Niskama Karma: A Critical Assessment
This chapter continues the critical, reconstructive analysis on the traditional theory of niskama karma. Indian value system is entrenched upon a supposed logical trilogy comprising three interdependent beliefs – karma, transmigration and moksa – each belief putatively explainable only in association with the other two. But interestingly, while transmigration is essential to karma, moksa requires cessation of transmigration and so the cessation of karma (to experience whose results one has to be born again). That is why the karma that is required for moksa is niskama karma, which being desireless would produce no effects to be experienced in any life. In this sense niskama karma virtually renders the law of karma inoperative! But, we ask, is it not incoherent to claim that one ought to engage in niskama karma for attaining moksa and yet not to desire moksa that would inevitably result? Will it be immoral for a mumuksu to have mumuksa or even for a jivanmukta to work for nihshreyasa? Then why this emphasis on niskama karma? Reason: proneness for absolutism – absolute obligation to experience the desired result; the assumption that every desire is bondage- causing and every sakama karma is evil. In virtually putting a blanket ban on desires and attachment for any consequence of actions, the niskama karma theory in the received sense prescribed an absolute requirement for itself and thereby puts severe constraints on its success.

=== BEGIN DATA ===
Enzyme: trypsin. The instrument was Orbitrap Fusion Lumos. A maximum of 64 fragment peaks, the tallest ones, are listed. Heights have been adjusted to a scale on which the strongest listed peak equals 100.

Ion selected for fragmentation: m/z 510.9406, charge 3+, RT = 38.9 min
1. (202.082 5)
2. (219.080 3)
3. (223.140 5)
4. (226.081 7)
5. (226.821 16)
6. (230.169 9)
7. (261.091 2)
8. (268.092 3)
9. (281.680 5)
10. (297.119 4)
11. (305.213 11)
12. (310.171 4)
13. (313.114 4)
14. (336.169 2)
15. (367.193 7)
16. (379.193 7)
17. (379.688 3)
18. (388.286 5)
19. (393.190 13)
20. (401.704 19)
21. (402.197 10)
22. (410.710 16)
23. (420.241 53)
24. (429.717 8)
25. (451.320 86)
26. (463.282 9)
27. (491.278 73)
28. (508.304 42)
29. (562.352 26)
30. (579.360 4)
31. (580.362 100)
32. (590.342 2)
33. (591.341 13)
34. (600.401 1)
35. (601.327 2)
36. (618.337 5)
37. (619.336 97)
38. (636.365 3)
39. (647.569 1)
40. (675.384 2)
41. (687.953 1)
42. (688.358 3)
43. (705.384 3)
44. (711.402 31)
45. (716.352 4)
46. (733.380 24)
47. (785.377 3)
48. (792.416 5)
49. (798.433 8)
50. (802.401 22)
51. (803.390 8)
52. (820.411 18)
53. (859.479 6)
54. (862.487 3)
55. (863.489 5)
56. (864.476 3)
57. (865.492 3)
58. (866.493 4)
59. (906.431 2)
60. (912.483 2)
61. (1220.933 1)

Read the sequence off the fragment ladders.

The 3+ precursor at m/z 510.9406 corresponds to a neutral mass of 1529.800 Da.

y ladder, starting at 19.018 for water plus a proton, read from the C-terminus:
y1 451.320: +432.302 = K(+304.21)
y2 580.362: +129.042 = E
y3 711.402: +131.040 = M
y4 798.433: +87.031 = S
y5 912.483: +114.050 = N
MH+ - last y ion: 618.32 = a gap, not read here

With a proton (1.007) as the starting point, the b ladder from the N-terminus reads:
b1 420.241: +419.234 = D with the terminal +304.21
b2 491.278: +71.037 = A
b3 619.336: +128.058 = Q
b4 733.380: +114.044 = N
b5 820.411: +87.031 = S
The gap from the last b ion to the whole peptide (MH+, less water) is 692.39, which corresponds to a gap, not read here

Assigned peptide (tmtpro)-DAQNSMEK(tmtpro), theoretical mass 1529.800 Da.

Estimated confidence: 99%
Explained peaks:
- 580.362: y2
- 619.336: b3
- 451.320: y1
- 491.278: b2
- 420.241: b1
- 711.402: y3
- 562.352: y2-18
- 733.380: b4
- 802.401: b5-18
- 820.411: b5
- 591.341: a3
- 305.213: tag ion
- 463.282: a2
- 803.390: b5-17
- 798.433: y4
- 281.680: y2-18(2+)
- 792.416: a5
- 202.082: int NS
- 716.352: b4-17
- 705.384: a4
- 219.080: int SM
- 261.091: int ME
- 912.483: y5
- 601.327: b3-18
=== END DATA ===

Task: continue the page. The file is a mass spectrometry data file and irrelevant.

We claim that the ideal of niskama karma does not mean that desirelessness is an absolute requirement for moral actions. The Gita conception of non-attachment in action, not for action, is brought in to justify our reinterpretation of the theory.
KeywordsLogical trilogy Niskama karma Moksa Mumuksu Jivanmukta Nihshreyasa Karma sannyasa Incentive to morality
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